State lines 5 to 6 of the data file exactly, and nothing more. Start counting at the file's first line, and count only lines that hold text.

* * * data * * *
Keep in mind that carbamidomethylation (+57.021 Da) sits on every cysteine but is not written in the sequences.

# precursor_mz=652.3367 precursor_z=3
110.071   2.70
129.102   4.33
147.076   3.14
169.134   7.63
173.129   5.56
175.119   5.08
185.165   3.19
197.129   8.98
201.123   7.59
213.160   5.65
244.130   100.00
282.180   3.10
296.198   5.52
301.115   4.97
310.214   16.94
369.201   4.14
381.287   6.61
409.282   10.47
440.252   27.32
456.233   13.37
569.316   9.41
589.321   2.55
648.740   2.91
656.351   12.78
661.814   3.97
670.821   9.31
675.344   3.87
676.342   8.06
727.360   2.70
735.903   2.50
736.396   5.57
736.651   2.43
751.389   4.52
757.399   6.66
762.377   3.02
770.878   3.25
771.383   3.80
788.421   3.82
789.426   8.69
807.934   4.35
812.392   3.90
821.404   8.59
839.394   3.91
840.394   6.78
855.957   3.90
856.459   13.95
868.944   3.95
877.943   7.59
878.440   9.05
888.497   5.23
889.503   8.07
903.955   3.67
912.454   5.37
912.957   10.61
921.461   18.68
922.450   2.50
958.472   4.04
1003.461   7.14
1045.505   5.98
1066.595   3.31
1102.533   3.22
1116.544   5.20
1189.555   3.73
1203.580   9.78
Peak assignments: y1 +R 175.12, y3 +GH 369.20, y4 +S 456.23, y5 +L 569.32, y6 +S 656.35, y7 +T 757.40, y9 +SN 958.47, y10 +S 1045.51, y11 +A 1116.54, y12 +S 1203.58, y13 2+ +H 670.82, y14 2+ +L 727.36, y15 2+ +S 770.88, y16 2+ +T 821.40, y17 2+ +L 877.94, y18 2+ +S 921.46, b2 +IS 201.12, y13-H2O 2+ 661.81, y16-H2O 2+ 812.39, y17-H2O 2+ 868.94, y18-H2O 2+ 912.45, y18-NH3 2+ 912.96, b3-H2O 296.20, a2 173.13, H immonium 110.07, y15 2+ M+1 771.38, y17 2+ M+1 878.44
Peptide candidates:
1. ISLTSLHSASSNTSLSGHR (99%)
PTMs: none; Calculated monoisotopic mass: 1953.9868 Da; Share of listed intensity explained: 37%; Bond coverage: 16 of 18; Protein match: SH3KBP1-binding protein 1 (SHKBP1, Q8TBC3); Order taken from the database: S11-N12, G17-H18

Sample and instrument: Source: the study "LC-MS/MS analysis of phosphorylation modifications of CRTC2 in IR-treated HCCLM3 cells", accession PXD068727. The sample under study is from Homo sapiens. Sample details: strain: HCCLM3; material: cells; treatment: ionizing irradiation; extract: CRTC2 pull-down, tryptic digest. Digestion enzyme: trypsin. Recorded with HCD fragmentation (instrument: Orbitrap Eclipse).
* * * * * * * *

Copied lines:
147.076   3.14
169.134   7.63